If each of us stepped away, even for a few moments, from our tribal, almost genetic, political or trade union loyalties, and considered two issues objectively, we might have to ask questions that would, if we could sustain that novel level of detachment, have chastening answers.
The answers to the political element of those questions would show that old, patronising guffaw about Irish people being one of the most sophisticated electorates in the democratic world up for the cynical stomach-tickling it really is. Those answers would also show how short our memories are and how unrealistic our expectations, especially in terms of how long it might take to turn the economy around, are.
It would tragically suggest, too, that political loyalties are sustained by an emotional, rather than a rational, process. After all, how else could Fianna Fáil, despite the U-turns and poor performances of the incumbents on some issues, once again be the most popular party in the Republic they and their banker/developer friends bankrupted and all but destroyed? How could a turnaround like this — Fianna Fáil topped a second opinion poll yesterday — take place just two years after the most humiliating election in Fianna Fáil’s history? That question is especially pertinent in the immediate wake of the bank debt deal, one almost universally recognised — even by Fianna Fáil — as being as good, as extensive, as we might have hoped for.
Can this rapprochement with the devil we know just be about the Coalition’s regrettable stumbling in the first two years of a possible five-year term, or is it something else? Is it a return to the kind of division that has nothing to do with politics but everything to do with tribe and inherited positions? If it is, it seems we have not learnt the lessons of the last decades and that we are likely to make all the same mistakes again.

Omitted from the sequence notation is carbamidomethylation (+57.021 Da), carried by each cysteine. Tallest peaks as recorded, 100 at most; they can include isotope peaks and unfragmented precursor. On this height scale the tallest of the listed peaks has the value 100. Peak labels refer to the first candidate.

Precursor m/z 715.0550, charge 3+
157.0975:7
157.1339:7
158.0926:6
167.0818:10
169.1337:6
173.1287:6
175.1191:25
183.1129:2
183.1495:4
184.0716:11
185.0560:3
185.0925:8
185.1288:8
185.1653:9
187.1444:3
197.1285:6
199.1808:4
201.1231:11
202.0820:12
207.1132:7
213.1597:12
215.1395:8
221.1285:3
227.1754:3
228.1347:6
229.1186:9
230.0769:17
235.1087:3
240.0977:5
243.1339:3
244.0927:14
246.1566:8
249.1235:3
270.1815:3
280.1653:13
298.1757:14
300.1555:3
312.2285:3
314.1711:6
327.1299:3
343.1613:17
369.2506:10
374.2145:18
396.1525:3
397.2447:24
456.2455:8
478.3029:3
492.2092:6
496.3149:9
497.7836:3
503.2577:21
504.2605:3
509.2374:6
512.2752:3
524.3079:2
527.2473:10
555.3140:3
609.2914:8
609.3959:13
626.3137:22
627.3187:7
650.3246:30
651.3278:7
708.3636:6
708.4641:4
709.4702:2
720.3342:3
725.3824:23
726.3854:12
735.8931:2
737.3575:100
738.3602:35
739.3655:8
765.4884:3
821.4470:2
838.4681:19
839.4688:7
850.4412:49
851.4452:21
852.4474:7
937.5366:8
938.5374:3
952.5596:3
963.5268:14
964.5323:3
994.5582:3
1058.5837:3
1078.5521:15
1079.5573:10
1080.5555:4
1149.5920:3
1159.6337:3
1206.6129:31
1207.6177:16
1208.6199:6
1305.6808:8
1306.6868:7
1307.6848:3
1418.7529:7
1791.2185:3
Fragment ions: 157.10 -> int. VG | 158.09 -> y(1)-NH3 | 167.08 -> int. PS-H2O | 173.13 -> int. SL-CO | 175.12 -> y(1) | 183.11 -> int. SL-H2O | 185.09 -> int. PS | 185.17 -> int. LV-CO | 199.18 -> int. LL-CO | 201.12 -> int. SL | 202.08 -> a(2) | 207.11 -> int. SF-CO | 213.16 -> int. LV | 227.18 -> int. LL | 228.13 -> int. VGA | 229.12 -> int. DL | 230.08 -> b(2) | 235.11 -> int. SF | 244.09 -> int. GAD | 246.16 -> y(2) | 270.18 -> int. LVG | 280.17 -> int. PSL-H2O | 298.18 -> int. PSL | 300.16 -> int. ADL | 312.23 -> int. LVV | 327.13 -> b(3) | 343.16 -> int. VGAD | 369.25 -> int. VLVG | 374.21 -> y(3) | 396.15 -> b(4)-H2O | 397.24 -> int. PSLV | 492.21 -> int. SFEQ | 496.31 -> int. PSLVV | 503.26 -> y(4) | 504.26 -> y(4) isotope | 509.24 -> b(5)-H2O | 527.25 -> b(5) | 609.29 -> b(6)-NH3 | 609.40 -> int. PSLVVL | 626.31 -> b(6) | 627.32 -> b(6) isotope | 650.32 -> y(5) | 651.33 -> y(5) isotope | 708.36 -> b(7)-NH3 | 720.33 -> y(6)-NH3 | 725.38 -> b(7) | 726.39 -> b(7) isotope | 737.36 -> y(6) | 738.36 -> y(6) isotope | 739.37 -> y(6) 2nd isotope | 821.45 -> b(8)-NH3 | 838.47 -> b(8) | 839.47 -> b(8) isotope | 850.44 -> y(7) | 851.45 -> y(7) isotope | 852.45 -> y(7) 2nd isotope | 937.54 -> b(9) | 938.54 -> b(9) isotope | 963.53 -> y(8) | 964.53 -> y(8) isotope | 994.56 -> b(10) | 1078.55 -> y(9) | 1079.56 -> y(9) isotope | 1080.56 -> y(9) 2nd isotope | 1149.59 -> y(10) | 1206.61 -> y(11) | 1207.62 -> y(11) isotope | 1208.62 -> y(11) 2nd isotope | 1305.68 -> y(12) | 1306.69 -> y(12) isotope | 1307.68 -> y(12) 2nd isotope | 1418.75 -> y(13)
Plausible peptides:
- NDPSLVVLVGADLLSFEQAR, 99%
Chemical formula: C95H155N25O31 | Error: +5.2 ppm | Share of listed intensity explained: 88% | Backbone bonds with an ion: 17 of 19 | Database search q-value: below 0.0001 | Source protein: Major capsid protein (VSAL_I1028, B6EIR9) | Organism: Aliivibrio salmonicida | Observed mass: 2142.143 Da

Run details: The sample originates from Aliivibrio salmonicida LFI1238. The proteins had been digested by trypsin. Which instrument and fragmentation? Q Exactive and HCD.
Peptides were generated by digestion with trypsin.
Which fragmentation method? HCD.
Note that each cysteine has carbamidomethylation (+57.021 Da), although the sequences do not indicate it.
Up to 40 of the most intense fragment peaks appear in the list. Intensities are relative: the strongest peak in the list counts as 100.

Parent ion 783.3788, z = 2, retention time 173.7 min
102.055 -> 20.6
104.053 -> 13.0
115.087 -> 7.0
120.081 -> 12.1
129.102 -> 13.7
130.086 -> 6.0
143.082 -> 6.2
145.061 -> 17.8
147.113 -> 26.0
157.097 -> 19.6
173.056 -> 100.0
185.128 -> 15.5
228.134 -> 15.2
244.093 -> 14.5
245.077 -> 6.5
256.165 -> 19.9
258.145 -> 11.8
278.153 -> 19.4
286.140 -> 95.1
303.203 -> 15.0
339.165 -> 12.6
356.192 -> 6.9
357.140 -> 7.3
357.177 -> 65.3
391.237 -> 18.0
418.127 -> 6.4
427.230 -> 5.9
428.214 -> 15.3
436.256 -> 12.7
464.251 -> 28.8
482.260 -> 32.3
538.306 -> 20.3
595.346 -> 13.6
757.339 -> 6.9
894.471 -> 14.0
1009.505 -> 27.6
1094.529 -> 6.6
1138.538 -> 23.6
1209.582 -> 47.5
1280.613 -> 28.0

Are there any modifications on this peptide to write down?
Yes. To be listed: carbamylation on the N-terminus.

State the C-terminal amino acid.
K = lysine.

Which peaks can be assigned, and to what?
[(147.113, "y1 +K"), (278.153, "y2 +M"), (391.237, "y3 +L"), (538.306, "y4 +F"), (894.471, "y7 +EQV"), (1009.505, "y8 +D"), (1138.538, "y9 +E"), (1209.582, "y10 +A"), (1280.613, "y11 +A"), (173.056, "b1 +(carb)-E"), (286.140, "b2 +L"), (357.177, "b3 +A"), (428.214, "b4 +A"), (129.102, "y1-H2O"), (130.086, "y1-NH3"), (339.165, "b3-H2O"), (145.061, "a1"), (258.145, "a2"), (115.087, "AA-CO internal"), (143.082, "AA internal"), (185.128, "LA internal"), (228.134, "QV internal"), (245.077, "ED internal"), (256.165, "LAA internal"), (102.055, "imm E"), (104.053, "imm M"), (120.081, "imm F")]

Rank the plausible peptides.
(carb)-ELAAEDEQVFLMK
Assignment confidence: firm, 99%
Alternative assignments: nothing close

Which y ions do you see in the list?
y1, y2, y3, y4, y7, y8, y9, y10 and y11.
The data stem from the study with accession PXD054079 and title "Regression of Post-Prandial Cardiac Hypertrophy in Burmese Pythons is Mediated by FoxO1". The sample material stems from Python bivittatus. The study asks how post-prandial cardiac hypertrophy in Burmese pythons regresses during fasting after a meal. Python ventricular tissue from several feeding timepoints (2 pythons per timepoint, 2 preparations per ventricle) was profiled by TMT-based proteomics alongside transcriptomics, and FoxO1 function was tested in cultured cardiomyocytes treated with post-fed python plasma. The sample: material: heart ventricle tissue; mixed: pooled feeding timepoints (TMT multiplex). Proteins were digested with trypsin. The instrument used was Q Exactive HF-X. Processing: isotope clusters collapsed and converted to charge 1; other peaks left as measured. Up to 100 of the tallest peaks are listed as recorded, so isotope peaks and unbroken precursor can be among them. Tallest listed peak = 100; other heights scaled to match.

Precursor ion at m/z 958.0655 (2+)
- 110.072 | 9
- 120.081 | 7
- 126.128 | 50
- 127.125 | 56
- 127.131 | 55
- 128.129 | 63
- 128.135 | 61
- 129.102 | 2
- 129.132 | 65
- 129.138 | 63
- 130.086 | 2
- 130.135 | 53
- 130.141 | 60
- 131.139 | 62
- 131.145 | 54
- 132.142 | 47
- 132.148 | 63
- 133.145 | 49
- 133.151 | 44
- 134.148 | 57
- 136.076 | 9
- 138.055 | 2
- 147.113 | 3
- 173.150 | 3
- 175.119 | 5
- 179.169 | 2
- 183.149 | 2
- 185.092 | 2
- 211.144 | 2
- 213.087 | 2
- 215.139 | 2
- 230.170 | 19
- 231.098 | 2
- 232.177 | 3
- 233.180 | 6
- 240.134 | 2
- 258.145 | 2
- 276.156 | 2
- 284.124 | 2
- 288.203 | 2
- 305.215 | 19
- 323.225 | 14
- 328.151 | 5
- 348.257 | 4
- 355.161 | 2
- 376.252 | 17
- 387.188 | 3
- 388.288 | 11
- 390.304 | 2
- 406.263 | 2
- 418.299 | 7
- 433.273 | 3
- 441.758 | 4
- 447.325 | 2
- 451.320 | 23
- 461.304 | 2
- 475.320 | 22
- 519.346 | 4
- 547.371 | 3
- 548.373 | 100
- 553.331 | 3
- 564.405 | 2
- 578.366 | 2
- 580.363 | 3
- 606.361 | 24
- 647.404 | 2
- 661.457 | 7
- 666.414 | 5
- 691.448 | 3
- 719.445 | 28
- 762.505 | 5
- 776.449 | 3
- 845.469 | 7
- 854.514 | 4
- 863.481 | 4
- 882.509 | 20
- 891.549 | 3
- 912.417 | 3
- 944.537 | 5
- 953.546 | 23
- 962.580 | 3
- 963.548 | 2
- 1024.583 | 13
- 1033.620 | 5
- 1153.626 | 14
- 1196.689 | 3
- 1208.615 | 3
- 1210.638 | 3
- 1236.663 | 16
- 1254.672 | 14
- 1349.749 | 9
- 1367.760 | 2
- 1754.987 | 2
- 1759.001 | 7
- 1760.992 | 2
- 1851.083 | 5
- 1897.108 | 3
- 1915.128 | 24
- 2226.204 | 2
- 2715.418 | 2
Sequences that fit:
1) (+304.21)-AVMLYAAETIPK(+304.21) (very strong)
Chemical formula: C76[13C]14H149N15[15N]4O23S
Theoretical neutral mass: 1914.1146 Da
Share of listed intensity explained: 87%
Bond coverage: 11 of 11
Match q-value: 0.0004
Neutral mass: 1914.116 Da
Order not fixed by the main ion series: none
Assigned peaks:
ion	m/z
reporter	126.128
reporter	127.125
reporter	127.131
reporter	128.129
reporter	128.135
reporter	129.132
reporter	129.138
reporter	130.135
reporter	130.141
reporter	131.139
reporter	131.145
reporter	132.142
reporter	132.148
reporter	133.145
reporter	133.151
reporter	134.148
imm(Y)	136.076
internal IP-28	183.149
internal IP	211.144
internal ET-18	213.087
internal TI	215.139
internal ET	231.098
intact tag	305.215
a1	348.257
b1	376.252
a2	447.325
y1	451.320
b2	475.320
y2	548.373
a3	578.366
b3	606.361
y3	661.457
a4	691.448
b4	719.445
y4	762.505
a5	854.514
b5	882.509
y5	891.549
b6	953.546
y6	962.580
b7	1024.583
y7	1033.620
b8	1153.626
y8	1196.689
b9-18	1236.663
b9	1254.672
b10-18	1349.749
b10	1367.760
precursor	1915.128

All governments lose popularity as they approach mid-term and this one, especially because balancing the books is and will be such a painful experience, is no exception, but that hardly explains how Fianna Fáil can enjoy such an early resurgence.
Trade unionists, if they were to ask this week’s obvious question and answer it objectively, might have to differentiate between possibility and expectation.
As talks about extending the Croke Park deal begin to get to the meat of the argument, some union leaders have almost threateningly declared that they will not countenance pay cuts. This assertion, no matter how admirable and desirable, is made despite the fact that public sector pay and pensions, as well as welfare payments, cannot be sustained without Ireland Inc borrowing something around €12bn a year — or, if you prefer, €50m every working day. Those figures must be tackled if we are not to find ourselves dependent on the expensive kindness of strangers again. That is the cold, distressing reality, but yet some labour leaders suggest it can be avoided.
Opinions must change as realities evolve and, unless they do, then failure is almost inevitable. Political loyalties — to any party or government — should be based on performance, and judged over a full term in office. Equally, expectations brought to talks on Croke Park II must recognise the world we live in today. How we resolve these difficult issues will go a long way to defining how, or if, we rebuild this country. If they are resolved objectively and fairly then we may not repeat the mistakes of the past. If they are not, we have only ourselves to blame.
© Irish Examiner Ltd. All rights reserved
More in this section